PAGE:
The life of those who dwell in the secret place of the Most High may be called a Hidden Life, because the animating principle, the vital or operative element, is not so much in itself as in another. It is a life grafted into another life. It is the life of the soul, incorporated into the life of Christ; and in such a way, that, while it has a distinct vitality, it has so very much in the sense, in which the branch of a tree may be said to have a distinct vitality from the root.

Thursday, October 2, 2014

Natural Joy vs. Spiritual Joy

Natural joy and spiritual joy are different in their origin. Natural joy, which is sometimes denominated "the joy of the world," arises from natural causes; from physical or worldly good; from health, property, worldly influence, the indulgences of sense; from such causes, in a word, as we might suppose to exist and to produce joy within us, if we had no perception of a God and no knowledge of religion. Spiritual or gracious joy, which is spiritual or gracious in its origin, arises from the knowledge of spiritual objects, from the discharge of spiritual or religious duties, and from the inspiring agency of the Holy Ghost. And hence it is sometimes denominated the "joy of the Holy Ghost."

Again, natural joy, arising from natural principles, and unchecked and unregulated by gracious influences, has oftentimes a very powerful effect upon the physical system. And it is possible and even probable, that this may sometimes be the case with true spiritual or gracious joy; especially when the emotion is strong and immediately successive to a painfully depressed and suffering state of mind. And it is not unreasonable to suppose, that, in some cases, when powerful physical results are found to exist, that there may be a union or combination of natural and gracious emotion. But it is nevertheless true, that the natural tendency of spiritual joy, IN ITSELF CONSIDERED, and independently of any peculiar circumstances, is, in a remarkable degree, and much more so than that of mere natural joy, to produce a tranquilizing effect upon the mind and through the mind upon the physical system, and to promote soundness and regularity of action in both.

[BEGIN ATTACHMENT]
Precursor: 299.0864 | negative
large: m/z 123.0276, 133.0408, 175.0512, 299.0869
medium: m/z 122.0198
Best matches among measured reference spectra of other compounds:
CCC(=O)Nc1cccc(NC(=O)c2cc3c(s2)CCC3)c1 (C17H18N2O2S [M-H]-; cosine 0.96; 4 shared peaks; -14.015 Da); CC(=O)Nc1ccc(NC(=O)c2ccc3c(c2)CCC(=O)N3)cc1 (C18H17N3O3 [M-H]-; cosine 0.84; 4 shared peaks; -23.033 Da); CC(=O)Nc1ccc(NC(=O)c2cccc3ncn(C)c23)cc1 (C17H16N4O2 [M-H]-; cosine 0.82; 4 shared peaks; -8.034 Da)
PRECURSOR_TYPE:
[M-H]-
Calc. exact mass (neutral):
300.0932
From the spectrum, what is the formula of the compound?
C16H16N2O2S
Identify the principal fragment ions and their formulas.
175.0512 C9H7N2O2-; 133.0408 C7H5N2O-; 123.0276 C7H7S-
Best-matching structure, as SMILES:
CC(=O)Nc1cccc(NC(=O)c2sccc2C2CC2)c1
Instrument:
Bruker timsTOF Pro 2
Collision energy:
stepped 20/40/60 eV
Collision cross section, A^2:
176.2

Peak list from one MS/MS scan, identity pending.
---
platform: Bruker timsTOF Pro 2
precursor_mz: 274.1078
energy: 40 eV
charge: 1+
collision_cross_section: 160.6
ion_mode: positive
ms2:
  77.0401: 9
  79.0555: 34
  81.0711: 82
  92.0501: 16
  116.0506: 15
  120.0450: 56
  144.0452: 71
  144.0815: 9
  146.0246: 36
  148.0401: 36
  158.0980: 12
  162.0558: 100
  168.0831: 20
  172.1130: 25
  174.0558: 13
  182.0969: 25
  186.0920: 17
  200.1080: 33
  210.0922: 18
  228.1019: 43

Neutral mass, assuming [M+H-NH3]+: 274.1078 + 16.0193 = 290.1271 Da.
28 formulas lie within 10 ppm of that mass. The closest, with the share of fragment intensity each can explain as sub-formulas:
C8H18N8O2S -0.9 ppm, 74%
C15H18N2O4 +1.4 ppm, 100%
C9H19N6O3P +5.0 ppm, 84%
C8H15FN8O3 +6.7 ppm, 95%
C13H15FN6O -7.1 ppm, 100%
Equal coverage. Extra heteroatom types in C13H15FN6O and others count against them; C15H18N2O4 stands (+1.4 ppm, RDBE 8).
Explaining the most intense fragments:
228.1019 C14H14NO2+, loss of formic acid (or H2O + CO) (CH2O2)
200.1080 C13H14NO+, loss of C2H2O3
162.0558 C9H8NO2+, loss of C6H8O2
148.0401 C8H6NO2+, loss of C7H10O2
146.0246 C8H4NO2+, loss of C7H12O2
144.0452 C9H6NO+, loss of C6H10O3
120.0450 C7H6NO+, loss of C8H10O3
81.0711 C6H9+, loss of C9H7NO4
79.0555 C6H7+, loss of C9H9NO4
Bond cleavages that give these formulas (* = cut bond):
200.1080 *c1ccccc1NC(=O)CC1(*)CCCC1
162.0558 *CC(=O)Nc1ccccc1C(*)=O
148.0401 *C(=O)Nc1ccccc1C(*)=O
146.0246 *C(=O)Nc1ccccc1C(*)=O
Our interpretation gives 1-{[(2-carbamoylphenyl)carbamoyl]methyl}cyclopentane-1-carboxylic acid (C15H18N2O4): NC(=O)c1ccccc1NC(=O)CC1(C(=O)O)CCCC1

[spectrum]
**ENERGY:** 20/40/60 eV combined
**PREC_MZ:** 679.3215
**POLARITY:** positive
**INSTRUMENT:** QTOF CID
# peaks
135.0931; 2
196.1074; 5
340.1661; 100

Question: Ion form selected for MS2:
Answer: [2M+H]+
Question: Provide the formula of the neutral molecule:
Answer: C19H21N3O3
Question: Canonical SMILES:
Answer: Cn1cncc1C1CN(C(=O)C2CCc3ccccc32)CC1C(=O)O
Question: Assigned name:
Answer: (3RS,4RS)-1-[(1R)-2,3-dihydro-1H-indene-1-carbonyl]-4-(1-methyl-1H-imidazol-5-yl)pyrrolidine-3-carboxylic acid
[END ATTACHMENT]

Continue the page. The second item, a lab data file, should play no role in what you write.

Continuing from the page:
The Interior or Hidden Life (1844) Part 1, Chapter 15.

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